Call it what you will -- the "open talent economy," "freelancing," the "gig economy," "contracting" -- working for yourself is having a moment, particularly in high tech.
Once upon a time, IT pros went freelance only when driven there by circumstances like a bad economy, a layoff or an overabundance of their particular skill set. Or they turned to consulting in the sunset of their careers, tired of cubicle farms and long commutes. Now, millennials, who this year became the largest proportion of the labor force, are leading the charge to change the tech industry's perception of self-employment.
It's common knowledge that the cohort of workers 35 and under prefer a flexible, DIY workstyle, using their personal mobile devices to communicate and work from anywhere at any time. What's not so commonly known, however, is that some millennials -- some say it's a growing number -- are eschewing traditional employment altogether to work as independents.
"A large number of millennials are choosing a different path in terms of what they want in their professional life," says Alisia Genzler, executive vice president at Randstad Technologies, a high-tech staffing and recruiting company. "We are seeing more and more of them choose freelancing and contract work over traditional jobs, more so than in previous generations."
Millennials came of age and graduated from college during the Great Recession, many saddled with debt and unable to find a job. While some eventually made their way into the corporate workforce, others stayed independent, either by choice or by circumstance. "We now have a generation of workers who never had full-time jobs," says Can Erbil, an economics professor at Boston College who studies the labor market. "That is not the exception but more the norm for them." What's more, millennials grew up in an educational environment that stressed project-oriented work, he adds, so short-term sprints are a natural cadence for them.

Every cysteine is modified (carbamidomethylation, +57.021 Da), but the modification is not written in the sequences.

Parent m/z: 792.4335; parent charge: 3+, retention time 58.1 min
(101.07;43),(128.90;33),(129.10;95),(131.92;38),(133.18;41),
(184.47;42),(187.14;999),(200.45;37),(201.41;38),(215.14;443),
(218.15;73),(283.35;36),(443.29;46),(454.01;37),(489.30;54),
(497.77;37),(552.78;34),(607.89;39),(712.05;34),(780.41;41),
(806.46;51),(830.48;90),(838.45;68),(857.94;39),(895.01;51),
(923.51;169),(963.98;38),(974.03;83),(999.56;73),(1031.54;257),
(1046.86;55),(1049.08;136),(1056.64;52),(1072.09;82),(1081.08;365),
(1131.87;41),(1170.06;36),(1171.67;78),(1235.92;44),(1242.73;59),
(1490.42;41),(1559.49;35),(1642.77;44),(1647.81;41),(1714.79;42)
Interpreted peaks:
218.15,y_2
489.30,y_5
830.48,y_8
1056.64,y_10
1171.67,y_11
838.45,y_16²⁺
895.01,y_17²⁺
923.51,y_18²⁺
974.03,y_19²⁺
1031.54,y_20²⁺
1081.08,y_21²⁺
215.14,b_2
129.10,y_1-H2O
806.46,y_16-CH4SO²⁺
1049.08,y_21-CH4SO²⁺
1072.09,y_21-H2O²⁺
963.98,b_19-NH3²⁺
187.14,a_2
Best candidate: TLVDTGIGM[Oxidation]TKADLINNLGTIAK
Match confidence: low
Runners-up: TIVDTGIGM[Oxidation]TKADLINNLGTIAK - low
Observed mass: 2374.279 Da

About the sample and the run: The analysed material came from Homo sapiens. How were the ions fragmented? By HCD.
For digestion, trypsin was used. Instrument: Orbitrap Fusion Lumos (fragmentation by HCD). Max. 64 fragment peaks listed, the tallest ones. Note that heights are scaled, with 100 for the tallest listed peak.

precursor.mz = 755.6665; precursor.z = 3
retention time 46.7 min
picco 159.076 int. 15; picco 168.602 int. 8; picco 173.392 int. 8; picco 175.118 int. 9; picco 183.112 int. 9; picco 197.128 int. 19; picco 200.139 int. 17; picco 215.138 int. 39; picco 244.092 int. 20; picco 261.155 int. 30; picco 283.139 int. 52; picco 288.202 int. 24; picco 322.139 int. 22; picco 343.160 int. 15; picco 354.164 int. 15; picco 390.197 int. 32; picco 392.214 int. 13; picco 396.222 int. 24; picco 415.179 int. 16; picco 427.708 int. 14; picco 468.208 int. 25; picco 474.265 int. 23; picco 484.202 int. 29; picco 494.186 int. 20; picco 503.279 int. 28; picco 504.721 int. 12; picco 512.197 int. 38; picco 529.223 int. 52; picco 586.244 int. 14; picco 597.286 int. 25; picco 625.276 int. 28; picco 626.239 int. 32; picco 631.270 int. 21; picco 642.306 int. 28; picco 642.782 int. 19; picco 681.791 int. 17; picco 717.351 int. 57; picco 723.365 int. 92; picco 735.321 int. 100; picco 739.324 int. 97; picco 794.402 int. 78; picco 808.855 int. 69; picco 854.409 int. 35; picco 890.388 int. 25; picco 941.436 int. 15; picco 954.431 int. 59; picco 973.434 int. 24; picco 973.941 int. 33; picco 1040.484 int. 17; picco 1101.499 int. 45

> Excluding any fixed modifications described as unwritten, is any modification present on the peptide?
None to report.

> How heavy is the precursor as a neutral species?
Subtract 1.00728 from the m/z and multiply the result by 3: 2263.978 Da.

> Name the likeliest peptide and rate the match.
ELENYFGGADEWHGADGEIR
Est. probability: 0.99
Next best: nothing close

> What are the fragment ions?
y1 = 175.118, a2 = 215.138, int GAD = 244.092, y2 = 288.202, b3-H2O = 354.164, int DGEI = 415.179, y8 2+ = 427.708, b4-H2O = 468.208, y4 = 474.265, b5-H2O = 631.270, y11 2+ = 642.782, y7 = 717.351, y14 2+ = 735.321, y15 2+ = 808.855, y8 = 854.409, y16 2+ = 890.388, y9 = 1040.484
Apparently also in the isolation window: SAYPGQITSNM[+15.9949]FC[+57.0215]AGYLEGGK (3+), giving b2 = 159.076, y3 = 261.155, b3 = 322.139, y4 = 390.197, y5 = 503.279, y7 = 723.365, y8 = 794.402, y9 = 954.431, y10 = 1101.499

We now have a generation of workers who never had full-time jobs. Can Erbil, professor of economics, Boston College
The recession also taught millennials that a traditional job and long-term loyalty to an employer don't necessarily mean security. "A lot of them look at their parents who had jobs with one company for a long time, only to be laid off, so [millennials] want to keep their options open," says John Reed, senior executive director at Robert Half Technology.
And benefits are increasingly becoming decoupled from employers -- with the Affordable Care Act guaranteeing individual access to health insurance, workers don't have to be on a payroll to be covered. In fact, according to an article in Money magazine, only 31% of college graduates last year received employer-provided health insurance, compared to 53% in 2000.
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